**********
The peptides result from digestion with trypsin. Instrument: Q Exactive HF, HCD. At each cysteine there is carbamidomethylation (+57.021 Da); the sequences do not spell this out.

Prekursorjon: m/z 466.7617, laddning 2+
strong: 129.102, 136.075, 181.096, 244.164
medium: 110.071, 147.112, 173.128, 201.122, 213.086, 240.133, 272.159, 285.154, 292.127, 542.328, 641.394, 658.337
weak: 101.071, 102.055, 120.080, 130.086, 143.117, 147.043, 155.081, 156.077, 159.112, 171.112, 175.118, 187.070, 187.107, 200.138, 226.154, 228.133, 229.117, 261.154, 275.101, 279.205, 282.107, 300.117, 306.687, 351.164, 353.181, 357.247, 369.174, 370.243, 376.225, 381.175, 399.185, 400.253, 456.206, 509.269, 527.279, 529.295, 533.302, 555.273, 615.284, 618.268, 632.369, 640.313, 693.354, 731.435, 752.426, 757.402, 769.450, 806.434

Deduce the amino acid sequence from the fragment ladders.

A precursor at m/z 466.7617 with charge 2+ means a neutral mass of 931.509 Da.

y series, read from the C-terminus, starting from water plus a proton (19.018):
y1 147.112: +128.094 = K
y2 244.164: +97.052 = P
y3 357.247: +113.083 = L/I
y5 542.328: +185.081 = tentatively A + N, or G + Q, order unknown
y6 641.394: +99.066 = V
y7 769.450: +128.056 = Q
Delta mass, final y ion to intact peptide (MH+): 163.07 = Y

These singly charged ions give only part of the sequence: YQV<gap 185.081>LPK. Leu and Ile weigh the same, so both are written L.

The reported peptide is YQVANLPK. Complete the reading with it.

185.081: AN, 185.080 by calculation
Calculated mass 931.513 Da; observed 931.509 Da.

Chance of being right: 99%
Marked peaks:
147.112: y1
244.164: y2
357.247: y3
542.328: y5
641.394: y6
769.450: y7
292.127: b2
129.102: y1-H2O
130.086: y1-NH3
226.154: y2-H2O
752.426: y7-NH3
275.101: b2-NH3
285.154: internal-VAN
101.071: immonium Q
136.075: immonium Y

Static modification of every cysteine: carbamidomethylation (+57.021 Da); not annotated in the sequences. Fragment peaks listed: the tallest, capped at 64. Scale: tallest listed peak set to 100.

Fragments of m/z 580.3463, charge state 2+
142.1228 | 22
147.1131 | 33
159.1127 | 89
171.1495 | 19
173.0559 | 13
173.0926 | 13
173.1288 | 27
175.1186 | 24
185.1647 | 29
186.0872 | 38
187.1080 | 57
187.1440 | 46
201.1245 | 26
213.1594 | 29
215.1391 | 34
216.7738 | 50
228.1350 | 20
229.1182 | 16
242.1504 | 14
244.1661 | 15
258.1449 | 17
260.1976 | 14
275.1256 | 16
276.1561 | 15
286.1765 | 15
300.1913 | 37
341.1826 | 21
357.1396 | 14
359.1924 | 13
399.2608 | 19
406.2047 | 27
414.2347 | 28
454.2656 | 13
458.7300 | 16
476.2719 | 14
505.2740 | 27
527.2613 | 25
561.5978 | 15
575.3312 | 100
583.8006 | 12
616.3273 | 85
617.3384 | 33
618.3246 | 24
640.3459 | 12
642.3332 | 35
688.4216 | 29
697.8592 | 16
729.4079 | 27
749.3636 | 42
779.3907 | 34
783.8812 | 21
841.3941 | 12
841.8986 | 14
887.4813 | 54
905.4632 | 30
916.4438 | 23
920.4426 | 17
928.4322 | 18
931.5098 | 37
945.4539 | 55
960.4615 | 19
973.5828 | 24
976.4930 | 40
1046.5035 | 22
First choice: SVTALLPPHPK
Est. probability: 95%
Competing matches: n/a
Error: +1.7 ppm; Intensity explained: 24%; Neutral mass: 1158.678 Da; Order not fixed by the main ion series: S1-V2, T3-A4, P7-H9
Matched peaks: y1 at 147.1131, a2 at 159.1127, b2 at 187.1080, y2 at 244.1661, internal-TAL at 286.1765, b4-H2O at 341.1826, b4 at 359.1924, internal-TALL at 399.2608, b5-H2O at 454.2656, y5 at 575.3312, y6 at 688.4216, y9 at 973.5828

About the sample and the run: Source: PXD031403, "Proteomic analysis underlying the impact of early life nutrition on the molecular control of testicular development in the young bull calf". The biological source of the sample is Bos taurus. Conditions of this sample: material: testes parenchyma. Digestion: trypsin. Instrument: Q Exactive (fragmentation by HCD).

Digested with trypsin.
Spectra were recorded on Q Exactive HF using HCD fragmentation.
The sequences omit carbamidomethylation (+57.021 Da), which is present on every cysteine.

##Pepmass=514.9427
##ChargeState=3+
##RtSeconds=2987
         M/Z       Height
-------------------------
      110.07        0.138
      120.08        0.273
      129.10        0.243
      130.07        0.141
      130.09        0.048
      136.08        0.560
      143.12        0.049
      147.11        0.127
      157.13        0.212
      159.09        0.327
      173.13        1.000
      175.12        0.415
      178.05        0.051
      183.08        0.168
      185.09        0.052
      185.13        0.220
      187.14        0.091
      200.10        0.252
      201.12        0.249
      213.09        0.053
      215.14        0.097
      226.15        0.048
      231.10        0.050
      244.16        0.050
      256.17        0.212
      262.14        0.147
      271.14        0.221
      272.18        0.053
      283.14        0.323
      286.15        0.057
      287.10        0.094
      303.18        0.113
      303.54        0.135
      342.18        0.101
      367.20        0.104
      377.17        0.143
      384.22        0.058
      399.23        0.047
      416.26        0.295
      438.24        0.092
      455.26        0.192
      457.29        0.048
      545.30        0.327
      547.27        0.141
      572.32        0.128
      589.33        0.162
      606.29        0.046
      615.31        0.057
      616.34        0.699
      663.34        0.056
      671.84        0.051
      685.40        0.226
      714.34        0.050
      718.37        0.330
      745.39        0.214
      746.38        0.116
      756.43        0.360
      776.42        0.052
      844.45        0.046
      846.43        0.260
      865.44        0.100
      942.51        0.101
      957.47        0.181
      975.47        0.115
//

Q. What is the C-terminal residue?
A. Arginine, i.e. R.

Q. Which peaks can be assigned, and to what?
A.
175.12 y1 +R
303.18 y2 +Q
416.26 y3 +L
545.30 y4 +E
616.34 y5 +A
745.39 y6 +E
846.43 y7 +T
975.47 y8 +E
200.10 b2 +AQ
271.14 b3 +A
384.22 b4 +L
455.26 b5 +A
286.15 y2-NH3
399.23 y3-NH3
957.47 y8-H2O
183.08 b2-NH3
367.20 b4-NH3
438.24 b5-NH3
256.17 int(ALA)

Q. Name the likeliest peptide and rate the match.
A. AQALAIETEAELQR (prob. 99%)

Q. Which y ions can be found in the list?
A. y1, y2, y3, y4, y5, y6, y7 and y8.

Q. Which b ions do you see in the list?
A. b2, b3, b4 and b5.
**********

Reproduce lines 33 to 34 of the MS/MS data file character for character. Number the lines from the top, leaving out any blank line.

275.101: b2-NH3
285.154: internal-VAN